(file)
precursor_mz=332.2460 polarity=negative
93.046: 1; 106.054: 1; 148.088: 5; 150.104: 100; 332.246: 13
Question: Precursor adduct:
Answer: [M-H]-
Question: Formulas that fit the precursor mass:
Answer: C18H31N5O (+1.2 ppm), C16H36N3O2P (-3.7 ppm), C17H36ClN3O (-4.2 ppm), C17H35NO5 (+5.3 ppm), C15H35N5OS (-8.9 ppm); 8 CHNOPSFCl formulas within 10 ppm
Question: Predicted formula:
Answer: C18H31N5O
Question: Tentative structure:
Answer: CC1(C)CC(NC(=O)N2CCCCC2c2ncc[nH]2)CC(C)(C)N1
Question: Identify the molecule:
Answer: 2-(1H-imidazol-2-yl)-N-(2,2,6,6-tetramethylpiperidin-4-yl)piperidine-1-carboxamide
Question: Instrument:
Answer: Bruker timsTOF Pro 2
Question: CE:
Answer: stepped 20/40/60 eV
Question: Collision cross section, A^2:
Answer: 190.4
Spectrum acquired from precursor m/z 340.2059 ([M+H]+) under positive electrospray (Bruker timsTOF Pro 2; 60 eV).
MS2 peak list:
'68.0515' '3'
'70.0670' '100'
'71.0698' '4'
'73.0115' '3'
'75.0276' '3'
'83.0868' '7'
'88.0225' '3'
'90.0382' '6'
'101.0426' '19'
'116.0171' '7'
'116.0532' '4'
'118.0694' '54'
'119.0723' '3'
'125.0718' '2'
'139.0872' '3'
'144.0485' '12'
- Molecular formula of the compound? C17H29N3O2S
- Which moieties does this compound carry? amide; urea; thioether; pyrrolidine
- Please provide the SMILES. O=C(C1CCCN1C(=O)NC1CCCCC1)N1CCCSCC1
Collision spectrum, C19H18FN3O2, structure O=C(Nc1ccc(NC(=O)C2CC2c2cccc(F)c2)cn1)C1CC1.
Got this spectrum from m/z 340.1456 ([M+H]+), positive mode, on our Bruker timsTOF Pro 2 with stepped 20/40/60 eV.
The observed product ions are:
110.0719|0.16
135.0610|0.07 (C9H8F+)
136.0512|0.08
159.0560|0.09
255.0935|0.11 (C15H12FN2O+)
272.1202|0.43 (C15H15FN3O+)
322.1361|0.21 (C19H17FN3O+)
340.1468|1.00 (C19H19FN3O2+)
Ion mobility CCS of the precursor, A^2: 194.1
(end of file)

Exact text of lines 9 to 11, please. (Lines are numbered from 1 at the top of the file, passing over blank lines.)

Question: Tentative structure:
Answer: CC1(C)CC(NC(=O)N2CCCCC2c2ncc[nH]2)CC(C)(C)N1
Question: Identify the molecule: